Created in 1799, the Washington Navy Yard in Washington D.C. quickly became the nation’s largest base of shipyard operations for the U.S. Navy. During the War of 1812, the base commander ordered the facility burned as British soldiers entered the city, and it was rebuilt after hostilities had ceased. Soon the shipyard was again operating at full capacity and both during and after the Civil War in the 1860s, the yard became more of an ordnance facility, focusing on engineering developments and technological advances for newer vessels.
By the Second World War, the facility was the primary development and manufacturing plant for a variety of naval armaments, especially the large guns and antiaircraft production that was vital to the modern destroyers and battleships of the period. It no longer served as a major shipbuilding yard, primarily because the shallow waters of the Potomac River did not allow for the largest vessels to be constructed efficiently.
At its height as a research, design and ordnance facility, the Washington Navy Yard employed over 25,000 workers. At the conclusion of World War II, the base was renamed the U.S. Naval Gun Factory. However, as the modern shipbuilding industry changed and the era of nuclear powered ships and submarines began, an assortment of manufacturing centers across the country began to take its toll on the production of weapons at the facility. Finally, in 1961, manufacturing was phased out and the area was redesignated the Washington Navy Yard, occupied now by offices, museums, and historical sites. The yard is home to the Chief of Naval Operations and the headquarters of the Naval Historic Center.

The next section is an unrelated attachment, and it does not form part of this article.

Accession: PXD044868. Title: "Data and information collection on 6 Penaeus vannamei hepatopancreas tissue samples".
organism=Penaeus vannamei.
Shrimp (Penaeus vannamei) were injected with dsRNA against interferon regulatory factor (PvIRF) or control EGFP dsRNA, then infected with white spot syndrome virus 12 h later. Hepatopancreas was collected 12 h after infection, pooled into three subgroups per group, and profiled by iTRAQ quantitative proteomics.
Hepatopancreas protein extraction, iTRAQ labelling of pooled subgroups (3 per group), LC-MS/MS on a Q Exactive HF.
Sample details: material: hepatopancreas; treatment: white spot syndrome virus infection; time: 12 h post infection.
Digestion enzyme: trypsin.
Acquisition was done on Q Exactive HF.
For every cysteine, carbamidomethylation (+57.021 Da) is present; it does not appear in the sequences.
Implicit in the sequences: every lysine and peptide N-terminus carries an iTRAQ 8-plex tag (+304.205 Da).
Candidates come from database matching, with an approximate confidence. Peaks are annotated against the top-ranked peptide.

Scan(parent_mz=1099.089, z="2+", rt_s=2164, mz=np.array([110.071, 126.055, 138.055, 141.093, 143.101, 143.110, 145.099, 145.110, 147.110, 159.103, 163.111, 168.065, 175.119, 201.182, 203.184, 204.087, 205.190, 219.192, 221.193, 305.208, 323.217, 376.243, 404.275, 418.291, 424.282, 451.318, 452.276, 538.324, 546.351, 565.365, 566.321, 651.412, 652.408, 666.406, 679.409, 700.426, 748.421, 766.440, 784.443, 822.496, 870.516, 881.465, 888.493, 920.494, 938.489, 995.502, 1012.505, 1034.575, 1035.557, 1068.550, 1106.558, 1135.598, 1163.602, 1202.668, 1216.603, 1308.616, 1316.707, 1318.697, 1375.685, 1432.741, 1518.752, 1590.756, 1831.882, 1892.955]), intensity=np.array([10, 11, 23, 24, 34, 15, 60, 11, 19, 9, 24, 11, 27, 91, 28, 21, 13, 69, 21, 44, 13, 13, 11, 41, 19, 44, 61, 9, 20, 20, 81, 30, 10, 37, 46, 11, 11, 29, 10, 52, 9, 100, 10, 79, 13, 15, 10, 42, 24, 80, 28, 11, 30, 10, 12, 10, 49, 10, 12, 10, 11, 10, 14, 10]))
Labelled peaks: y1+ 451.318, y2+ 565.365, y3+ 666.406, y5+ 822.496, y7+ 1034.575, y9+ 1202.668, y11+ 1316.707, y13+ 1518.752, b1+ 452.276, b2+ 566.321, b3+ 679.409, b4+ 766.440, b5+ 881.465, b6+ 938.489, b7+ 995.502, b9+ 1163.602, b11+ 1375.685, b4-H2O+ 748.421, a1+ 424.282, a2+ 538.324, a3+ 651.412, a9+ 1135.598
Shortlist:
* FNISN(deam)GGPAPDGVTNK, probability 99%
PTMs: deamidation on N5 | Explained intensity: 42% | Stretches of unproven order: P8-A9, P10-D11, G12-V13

Over the years, an enormous amount of hazardous materials and chemicals were used at the facility, among them toxic paints, lead, and asbestos. The latter was often part of insulations and fire retardants, both in the buildings on the site and in the vessels themselves. Thousands of these workers were exposed to asbestos fibers, which are a known cause of several types of cancer, including mesothelioma and asbestosis.
Asbestos fibers pass through the air and can also remain embedded in skin, clothing, and shoes. Workers also often introduced asbestos into their homes, thus exposing their family members. Symptoms of diseases resulting from exposure to asbestos often do not show for many years, and it is unclear how many past workers at the Washington Navy Yard are subject to malignant or benign forms of cancer because of the conditions under which they were employed.